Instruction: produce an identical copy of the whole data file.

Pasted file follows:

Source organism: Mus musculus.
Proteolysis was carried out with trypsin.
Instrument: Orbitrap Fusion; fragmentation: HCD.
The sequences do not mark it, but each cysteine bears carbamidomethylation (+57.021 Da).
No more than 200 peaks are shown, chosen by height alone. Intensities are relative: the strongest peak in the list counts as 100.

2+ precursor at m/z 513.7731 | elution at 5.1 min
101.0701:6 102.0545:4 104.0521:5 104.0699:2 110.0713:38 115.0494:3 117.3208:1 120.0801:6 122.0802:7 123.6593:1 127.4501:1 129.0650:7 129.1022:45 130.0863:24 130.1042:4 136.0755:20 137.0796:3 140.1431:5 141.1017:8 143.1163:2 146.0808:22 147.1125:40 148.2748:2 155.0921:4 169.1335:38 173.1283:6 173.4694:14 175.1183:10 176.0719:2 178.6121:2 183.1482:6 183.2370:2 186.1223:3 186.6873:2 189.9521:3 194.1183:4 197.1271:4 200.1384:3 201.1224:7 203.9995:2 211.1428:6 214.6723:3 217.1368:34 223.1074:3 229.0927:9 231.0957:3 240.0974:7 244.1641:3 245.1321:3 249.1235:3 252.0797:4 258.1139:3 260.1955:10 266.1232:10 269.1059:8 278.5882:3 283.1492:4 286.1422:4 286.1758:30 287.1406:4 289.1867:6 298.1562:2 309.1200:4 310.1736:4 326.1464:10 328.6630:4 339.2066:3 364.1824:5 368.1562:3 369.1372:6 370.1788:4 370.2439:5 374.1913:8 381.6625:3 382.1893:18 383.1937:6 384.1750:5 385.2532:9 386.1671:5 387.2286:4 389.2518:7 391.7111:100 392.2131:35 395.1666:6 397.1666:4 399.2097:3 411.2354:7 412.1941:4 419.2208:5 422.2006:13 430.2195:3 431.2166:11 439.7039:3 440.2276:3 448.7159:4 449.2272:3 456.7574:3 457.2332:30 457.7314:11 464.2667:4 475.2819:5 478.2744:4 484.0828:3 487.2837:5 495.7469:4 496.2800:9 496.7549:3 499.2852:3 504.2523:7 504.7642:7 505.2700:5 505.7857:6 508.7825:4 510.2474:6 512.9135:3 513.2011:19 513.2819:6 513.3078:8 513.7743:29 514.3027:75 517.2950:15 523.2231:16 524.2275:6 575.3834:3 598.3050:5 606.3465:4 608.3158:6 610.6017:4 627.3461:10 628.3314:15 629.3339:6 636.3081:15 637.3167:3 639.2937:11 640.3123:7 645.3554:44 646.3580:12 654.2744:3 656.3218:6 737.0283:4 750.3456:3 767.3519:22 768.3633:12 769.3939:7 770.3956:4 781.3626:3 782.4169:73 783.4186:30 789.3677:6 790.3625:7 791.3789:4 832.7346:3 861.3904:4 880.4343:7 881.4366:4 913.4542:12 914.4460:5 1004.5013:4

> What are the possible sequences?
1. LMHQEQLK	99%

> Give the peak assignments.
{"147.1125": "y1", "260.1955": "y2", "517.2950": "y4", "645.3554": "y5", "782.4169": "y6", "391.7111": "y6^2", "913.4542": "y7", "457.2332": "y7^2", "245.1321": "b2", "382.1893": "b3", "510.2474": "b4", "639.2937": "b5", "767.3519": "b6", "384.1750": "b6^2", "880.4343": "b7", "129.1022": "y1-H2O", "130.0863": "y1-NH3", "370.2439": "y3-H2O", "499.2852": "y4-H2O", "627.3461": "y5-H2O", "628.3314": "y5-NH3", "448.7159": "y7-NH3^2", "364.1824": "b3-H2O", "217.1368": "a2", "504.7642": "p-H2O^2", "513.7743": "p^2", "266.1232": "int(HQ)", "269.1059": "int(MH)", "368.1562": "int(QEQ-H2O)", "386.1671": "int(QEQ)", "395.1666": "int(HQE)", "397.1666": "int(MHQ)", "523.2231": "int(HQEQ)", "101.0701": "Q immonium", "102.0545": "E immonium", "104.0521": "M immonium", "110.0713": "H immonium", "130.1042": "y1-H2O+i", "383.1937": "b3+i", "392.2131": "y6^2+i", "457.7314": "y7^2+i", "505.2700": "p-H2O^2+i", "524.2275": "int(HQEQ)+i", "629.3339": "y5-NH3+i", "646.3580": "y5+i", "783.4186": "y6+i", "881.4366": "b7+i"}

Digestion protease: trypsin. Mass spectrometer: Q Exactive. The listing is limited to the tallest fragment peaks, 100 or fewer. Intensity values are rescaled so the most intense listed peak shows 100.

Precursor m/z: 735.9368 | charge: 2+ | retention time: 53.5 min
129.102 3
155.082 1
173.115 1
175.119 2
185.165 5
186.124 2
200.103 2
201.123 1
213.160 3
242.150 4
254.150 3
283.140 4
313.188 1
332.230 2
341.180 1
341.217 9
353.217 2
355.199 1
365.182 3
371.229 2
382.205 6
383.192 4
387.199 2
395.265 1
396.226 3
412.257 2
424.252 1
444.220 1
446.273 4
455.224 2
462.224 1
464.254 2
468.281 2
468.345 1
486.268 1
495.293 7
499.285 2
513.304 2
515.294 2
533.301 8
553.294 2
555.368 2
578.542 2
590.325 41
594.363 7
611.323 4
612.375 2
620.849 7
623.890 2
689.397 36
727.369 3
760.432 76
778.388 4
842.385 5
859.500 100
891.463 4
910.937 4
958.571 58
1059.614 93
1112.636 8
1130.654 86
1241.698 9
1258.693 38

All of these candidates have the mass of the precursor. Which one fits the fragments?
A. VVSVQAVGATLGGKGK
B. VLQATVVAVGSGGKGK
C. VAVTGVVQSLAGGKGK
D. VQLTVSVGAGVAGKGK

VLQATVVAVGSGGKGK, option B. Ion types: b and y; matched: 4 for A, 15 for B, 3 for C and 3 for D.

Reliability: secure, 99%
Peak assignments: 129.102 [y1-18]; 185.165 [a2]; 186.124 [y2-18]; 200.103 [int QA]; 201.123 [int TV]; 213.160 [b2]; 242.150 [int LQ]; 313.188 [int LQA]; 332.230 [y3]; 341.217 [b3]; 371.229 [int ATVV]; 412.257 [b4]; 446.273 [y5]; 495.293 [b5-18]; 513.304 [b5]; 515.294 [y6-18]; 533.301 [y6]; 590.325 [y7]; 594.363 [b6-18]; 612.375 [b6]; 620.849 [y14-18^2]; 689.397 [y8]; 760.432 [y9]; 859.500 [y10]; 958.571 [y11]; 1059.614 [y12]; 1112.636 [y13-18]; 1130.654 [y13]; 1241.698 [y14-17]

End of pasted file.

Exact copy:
Source organism: Mus musculus.
Proteolysis was carried out with trypsin.
Instrument: Orbitrap Fusion; fragmentation: HCD.
The sequences do not mark it, but each cysteine bears carbamidomethylation (+57.021 Da).
No more than 200 peaks are shown, chosen by height alone. Intensities are relative: the strongest peak in the list counts as 100.

2+ precursor at m/z 513.7731 | elution at 5.1 min
101.0701:6 102.0545:4 104.0521:5 104.0699:2 110.0713:38 115.0494:3 117.3208:1 120.0801:6 122.0802:7 123.6593:1 127.4501:1 129.0650:7 129.1022:45 130.0863:24 130.1042:4 136.0755:20 137.0796:3 140.1431:5 141.1017:8 143.1163:2 146.0808:22 147.1125:40 148.2748:2 155.0921:4 169.1335:38 173.1283:6 173.4694:14 175.1183:10 176.0719:2 178.6121:2 183.1482:6 183.2370:2 186.1223:3 186.6873:2 189.9521:3 194.1183:4 197.1271:4 200.1384:3 201.1224:7 203.9995:2 211.1428:6 214.6723:3 217.1368:34 223.1074:3 229.0927:9 231.0957:3 240.0974:7 244.1641:3 245.1321:3 249.1235:3 252.0797:4 258.1139:3 260.1955:10 266.1232:10 269.1059:8 278.5882:3 283.1492:4 286.1422:4 286.1758:30 287.1406:4 289.1867:6 298.1562:2 309.1200:4 310.1736:4 326.1464:10 328.6630:4 339.2066:3 364.1824:5 368.1562:3 369.1372:6 370.1788:4 370.2439:5 374.1913:8 381.6625:3 382.1893:18 383.1937:6 384.1750:5 385.2532:9 386.1671:5 387.2286:4 389.2518:7 391.7111:100 392.2131:35 395.1666:6 397.1666:4 399.2097:3 411.2354:7 412.1941:4 419.2208:5 422.2006:13 430.2195:3 431.2166:11 439.7039:3 440.2276:3 448.7159:4 449.2272:3 456.7574:3 457.2332:30 457.7314:11 464.2667:4 475.2819:5 478.2744:4 484.0828:3 487.2837:5 495.7469:4 496.2800:9 496.7549:3 499.2852:3 504.2523:7 504.7642:7 505.2700:5 505.7857:6 508.7825:4 510.2474:6 512.9135:3 513.2011:19 513.2819:6 513.3078:8 513.7743:29 514.3027:75 517.2950:15 523.2231:16 524.2275:6 575.3834:3 598.3050:5 606.3465:4 608.3158:6 610.6017:4 627.3461:10 628.3314:15 629.3339:6 636.3081:15 637.3167:3 639.2937:11 640.3123:7 645.3554:44 646.3580:12 654.2744:3 656.3218:6 737.0283:4 750.3456:3 767.3519:22 768.3633:12 769.3939:7 770.3956:4 781.3626:3 782.4169:73 783.4186:30 789.3677:6 790.3625:7 791.3789:4 832.7346:3 861.3904:4 880.4343:7 881.4366:4 913.4542:12 914.4460:5 1004.5013:4

> What are the possible sequences?
1. LMHQEQLK	99%

> Give the peak assignments.
{"147.1125": "y1", "260.1955": "y2", "517.2950": "y4", "645.3554": "y5", "782.4169": "y6", "391.7111": "y6^2", "913.4542": "y7", "457.2332": "y7^2", "245.1321": "b2", "382.1893": "b3", "510.2474": "b4", "639.2937": "b5", "767.3519": "b6", "384.1750": "b6^2", "880.4343": "b7", "129.1022": "y1-H2O", "130.0863": "y1-NH3", "370.2439": "y3-H2O", "499.2852": "y4-H2O", "627.3461": "y5-H2O", "628.3314": "y5-NH3", "448.7159": "y7-NH3^2", "364.1824": "b3-H2O", "217.1368": "a2", "504.7642": "p-H2O^2", "513.7743": "p^2", "266.1232": "int(HQ)", "269.1059": "int(MH)", "368.1562": "int(QEQ-H2O)", "386.1671": "int(QEQ)", "395.1666": "int(HQE)", "397.1666": "int(MHQ)", "523.2231": "int(HQEQ)", "101.0701": "Q immonium", "102.0545": "E immonium", "104.0521": "M immonium", "110.0713": "H immonium", "130.1042": "y1-H2O+i", "383.1937": "b3+i", "392.2131": "y6^2+i", "457.7314": "y7^2+i", "505.2700": "p-H2O^2+i", "524.2275": "int(HQEQ)+i", "629.3339": "y5-NH3+i", "646.3580": "y5+i", "783.4186": "y6+i", "881.4366": "b7+i"}

Digestion protease: trypsin. Mass spectrometer: Q Exactive. The listing is limited to the tallest fragment peaks, 100 or fewer. Intensity values are rescaled so the most intense listed peak shows 100.

Precursor m/z: 735.9368 | charge: 2+ | retention time: 53.5 min
129.102 3
155.082 1
173.115 1
175.119 2
185.165 5
186.124 2
200.103 2
201.123 1
213.160 3
242.150 4
254.150 3
283.140 4
313.188 1
332.230 2
341.180 1
341.217 9
353.217 2
355.199 1
365.182 3
371.229 2
382.205 6
383.192 4
387.199 2
395.265 1
396.226 3
412.257 2
424.252 1
444.220 1
446.273 4
455.224 2
462.224 1
464.254 2
468.281 2
468.345 1
486.268 1
495.293 7
499.285 2
513.304 2
515.294 2
533.301 8
553.294 2
555.368 2
578.542 2
590.325 41
594.363 7
611.323 4
612.375 2
620.849 7
623.890 2
689.397 36
727.369 3
760.432 76
778.388 4
842.385 5
859.500 100
891.463 4
910.937 4
958.571 58
1059.614 93
1112.636 8
1130.654 86
1241.698 9
1258.693 38

All of these candidates have the mass of the precursor. Which one fits the fragments?
A. VVSVQAVGATLGGKGK
B. VLQATVVAVGSGGKGK
C. VAVTGVVQSLAGGKGK
D. VQLTVSVGAGVAGKGK

VLQATVVAVGSGGKGK, option B. Ion types: b and y; matched: 4 for A, 15 for B, 3 for C and 3 for D.

Reliability: secure, 99%
Peak assignments: 129.102 [y1-18]; 185.165 [a2]; 186.124 [y2-18]; 200.103 [int QA]; 201.123 [int TV]; 213.160 [b2]; 242.150 [int LQ]; 313.188 [int LQA]; 332.230 [y3]; 341.217 [b3]; 371.229 [int ATVV]; 412.257 [b4]; 446.273 [y5]; 495.293 [b5-18]; 513.304 [b5]; 515.294 [y6-18]; 533.301 [y6]; 590.325 [y7]; 594.363 [b6-18]; 612.375 [b6]; 620.849 [y14-18^2]; 689.397 [y8]; 760.432 [y9]; 859.500 [y10]; 958.571 [y11]; 1059.614 [y12]; 1112.636 [y13-18]; 1130.654 [y13]; 1241.698 [y14-17]